The Jargon File is a living document
The Jargon File is a living document, an evolving resource chronicling
the language and culture of computer hackers. If you are a hacker,
a linguist, a cultural anthropologist, or just an intelligent person
with something relevant to contribute, it's your right and privilege
to help it grow.
The Jargon File has always been maintained by volunteers. There's
no secret password or arcane protocol to getting an entry added or
changed. Send your suggested new entries, or changes to old ones, to
Who the editors are
The editorial "we" used below refers to the current volunteer editor
of the Jargon File and maintainer of the Jargon File Resource Pages, Eric S. Raymond, and the members
of two mailing lists who assist and advise him.
One mailing list, jargon-friends, is closed, it consists of the
coauthors of the original 1983 Hacker's Dictionary, Eric
Raymond, and a publisher representative. The other, jargon-helpers,
is open to all interested parties; mail to firstname.lastname@example.org to join.
The editorship of the File has changed hands before and will again. If
you are steeped in hacker lore, expert by and fascinated with the language
game, and think you might be up to the job, please join jargon-helpers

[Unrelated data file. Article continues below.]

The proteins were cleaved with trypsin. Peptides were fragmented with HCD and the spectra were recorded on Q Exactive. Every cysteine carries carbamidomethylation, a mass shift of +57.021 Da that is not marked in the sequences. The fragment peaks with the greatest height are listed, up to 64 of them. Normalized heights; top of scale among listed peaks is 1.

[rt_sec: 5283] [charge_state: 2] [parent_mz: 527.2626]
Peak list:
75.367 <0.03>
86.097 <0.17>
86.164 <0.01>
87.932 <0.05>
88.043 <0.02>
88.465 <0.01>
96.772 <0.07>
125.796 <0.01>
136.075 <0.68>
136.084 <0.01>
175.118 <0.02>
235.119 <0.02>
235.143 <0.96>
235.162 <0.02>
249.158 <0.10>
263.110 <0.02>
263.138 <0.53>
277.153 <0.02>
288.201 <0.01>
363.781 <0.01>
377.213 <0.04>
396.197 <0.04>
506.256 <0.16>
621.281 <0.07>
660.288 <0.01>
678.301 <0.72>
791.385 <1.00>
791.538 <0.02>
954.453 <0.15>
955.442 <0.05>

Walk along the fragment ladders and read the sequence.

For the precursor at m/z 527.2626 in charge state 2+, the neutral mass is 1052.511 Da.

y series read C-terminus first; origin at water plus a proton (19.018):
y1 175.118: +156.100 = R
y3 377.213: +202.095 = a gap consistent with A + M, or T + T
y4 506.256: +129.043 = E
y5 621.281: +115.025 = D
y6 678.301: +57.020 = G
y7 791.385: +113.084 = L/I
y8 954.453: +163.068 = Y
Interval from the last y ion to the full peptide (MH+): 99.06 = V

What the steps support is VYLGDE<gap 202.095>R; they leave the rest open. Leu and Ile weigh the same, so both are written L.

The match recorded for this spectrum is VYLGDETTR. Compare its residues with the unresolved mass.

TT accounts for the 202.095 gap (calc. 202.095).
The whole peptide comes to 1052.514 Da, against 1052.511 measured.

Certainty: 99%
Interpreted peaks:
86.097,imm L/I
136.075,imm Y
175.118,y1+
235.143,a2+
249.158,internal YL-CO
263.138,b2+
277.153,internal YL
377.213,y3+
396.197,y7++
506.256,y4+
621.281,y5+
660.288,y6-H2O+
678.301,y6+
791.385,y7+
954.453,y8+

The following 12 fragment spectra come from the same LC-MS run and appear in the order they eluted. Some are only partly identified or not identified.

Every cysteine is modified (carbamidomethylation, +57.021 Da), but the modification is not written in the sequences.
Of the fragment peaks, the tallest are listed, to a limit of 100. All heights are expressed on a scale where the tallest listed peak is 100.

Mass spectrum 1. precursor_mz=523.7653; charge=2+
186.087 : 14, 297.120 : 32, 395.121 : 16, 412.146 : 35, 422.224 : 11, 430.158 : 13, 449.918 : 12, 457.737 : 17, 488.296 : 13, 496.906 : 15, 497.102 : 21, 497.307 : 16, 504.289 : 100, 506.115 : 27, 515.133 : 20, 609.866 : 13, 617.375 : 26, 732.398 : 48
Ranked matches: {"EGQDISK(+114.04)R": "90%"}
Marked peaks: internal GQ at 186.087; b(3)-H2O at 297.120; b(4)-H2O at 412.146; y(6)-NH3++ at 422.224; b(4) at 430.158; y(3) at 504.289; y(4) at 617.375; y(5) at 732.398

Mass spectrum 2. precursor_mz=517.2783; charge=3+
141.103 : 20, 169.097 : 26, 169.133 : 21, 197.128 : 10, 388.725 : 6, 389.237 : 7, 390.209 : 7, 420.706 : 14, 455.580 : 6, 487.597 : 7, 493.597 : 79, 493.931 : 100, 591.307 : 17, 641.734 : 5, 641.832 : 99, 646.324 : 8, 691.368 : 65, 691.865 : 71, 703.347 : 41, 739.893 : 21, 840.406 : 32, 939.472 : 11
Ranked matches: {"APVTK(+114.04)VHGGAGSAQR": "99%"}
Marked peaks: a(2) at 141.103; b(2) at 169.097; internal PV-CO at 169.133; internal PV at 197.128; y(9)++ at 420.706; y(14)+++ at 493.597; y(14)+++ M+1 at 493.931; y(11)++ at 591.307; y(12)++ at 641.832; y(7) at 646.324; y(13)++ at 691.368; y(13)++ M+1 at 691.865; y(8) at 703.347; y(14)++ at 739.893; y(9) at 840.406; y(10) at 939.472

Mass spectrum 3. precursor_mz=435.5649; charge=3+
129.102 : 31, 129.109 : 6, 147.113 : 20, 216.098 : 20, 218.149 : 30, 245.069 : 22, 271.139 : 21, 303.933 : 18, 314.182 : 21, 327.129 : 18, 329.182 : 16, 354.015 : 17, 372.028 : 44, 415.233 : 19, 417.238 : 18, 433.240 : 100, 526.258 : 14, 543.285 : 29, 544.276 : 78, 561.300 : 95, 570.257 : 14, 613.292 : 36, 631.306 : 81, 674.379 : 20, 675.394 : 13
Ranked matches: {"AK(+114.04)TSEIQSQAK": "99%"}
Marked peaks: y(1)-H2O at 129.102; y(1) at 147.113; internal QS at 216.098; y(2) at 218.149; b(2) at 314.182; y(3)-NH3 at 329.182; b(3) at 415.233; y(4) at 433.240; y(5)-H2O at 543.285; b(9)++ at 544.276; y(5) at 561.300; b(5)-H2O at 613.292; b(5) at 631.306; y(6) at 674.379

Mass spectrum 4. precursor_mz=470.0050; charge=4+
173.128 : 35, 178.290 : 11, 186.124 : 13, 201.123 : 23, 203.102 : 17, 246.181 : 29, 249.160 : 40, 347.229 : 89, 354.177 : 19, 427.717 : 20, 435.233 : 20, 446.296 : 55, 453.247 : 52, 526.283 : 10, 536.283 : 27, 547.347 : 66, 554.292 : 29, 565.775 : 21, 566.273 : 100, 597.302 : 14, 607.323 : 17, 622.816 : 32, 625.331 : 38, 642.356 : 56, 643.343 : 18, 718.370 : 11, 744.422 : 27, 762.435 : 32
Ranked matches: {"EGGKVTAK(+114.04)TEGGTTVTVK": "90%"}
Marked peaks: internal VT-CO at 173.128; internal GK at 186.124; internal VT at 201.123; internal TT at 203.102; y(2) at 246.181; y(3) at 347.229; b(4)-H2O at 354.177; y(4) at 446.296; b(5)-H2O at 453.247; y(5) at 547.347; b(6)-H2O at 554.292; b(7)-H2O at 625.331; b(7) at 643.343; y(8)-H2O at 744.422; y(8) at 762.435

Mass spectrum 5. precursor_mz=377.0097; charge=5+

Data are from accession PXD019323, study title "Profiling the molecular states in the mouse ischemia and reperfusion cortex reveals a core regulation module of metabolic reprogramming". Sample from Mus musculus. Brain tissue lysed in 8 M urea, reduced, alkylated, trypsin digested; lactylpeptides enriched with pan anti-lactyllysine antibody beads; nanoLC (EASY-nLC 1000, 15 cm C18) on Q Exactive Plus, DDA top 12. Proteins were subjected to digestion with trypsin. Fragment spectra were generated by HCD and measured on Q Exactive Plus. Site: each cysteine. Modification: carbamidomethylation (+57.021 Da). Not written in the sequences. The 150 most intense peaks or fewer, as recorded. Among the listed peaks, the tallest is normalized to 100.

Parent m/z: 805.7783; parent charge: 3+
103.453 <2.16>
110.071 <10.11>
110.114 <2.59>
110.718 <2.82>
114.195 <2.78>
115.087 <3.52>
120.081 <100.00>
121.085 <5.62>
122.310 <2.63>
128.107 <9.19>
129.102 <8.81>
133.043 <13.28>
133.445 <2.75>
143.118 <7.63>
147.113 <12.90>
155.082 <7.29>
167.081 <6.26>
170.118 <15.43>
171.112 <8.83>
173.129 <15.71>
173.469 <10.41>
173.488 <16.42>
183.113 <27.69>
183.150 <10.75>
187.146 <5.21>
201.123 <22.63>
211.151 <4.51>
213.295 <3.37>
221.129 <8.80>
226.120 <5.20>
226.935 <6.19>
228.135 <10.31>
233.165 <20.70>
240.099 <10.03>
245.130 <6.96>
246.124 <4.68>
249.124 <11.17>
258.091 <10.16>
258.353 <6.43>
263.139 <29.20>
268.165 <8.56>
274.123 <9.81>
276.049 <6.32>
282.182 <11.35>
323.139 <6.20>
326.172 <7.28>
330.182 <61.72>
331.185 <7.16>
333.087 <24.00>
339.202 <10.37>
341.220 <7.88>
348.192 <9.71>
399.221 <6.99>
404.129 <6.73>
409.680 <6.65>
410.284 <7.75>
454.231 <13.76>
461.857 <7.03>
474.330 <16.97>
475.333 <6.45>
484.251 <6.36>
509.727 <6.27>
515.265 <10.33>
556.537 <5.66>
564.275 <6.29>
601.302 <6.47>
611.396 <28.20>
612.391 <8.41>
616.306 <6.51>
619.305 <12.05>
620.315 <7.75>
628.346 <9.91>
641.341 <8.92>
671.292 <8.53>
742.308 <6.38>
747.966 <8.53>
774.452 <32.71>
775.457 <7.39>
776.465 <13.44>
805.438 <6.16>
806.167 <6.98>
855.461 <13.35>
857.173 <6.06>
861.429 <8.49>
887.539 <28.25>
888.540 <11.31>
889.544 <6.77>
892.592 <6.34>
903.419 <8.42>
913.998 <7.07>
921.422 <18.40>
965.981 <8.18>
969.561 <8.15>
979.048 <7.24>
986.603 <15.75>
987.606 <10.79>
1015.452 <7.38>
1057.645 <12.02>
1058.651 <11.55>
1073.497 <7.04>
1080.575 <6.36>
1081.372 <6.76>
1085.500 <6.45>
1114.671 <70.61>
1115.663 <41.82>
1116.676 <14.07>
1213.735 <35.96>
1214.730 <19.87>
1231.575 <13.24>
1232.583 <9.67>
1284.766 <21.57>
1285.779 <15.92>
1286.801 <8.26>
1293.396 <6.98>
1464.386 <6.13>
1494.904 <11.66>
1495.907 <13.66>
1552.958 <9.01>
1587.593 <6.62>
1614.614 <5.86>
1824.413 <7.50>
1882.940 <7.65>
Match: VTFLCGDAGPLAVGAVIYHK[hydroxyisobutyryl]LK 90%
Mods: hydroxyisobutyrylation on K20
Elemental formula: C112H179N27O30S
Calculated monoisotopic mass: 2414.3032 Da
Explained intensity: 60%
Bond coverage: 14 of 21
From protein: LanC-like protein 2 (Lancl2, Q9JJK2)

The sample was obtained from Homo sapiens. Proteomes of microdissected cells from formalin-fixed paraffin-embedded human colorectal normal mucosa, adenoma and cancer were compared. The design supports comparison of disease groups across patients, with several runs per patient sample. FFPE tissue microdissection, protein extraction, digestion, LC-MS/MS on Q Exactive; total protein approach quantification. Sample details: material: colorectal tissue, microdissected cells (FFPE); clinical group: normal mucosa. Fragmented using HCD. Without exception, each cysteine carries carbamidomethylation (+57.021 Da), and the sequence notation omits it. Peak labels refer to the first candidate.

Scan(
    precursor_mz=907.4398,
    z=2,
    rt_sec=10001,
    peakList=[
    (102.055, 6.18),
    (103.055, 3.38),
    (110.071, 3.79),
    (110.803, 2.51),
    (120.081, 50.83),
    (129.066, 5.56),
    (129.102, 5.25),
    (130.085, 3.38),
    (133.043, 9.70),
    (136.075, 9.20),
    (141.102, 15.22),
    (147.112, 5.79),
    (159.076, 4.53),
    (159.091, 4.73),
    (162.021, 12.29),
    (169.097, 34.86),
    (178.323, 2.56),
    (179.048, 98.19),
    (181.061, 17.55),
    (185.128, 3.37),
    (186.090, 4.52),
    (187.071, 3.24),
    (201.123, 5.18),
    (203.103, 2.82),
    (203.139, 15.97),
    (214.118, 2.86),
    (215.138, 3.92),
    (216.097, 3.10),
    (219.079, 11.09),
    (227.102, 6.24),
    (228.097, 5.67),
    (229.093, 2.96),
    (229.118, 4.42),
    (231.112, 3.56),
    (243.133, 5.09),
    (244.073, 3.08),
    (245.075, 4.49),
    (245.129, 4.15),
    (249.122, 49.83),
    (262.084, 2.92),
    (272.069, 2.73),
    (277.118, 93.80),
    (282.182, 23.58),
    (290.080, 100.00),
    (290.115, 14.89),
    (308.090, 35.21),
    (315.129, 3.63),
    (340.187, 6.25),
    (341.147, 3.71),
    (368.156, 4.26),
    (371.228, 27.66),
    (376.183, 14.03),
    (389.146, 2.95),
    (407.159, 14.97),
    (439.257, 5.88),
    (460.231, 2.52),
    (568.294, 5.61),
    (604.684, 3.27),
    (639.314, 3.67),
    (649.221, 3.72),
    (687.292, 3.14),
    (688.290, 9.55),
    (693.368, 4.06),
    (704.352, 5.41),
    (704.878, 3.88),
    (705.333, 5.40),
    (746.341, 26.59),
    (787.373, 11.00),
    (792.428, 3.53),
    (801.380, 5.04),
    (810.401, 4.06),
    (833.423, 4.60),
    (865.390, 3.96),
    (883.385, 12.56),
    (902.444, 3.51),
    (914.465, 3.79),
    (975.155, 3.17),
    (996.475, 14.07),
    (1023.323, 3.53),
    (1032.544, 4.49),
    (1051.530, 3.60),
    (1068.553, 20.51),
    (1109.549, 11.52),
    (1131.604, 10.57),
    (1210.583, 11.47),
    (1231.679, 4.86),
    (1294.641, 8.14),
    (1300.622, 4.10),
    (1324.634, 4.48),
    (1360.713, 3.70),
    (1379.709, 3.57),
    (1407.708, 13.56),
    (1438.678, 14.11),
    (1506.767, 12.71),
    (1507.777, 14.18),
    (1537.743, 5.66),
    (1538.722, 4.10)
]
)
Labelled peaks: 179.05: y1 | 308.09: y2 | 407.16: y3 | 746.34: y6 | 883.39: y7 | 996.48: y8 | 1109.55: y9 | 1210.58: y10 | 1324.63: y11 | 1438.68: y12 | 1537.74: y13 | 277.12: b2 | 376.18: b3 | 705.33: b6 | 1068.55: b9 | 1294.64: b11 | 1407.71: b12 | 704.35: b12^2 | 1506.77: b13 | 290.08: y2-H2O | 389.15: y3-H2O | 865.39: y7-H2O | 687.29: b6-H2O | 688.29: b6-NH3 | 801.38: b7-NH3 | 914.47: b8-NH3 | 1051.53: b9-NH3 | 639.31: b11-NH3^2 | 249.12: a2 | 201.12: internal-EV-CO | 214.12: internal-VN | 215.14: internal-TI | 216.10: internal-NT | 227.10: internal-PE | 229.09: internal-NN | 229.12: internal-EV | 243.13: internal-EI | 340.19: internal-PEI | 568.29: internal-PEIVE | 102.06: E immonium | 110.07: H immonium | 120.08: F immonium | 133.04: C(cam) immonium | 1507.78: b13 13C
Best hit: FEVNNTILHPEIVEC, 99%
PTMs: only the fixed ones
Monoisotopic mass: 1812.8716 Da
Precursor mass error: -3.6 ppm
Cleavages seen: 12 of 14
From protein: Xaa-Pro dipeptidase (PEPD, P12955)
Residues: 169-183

and show us.
How we evaluate suggestions
Here are the questions we ask ourselves when we read what people send us:
We use Web search engines and DejaNews to check for live usage of
terms. If we can't find your term in live use, you'll have to
work pretty hard to persuade us that there's a real population that
has it in production vocabulary.
- Is it really hacker slang?
An entry may be outside the File's scope if it's established technical
jargon that you'd find in a computer science or engineering textbook.
Or if it's mainstream slang used by hackers but not unique to hackers.
We are interested in expanding the File's range of technical
specialties covered. There are doubtless rich veins of jargon yet
untapped in the scientific computing, graphics, and networking hacker
communities; also in numerical analysis, computer architectures and
VLSI design, language design, and many other related fields.
We are not interested in straight technical terms explained by
textbooks or technical dictionaries unless an entry illuminates
`underground' meanings or aspects not covered by official histories.
We are also not interested in `joke' entries --- there is a lot of
humor in the file but it must flow naturally out of the explanations
of what hackers do and how they think.
- Is it really in live use?
We don't want `slang' that's just the private coinage of one or two people.
We like to have two independent cites for each entry (by `independent' we
mean that they don't come from two close friends or people with adjacent
It is OK to submit items of jargon you have originated if they have spread
to the point of being used by people who are not personally acquainted with
you -- but remember the ``two cites'' rule above.
- How much provenance and usage information is attached?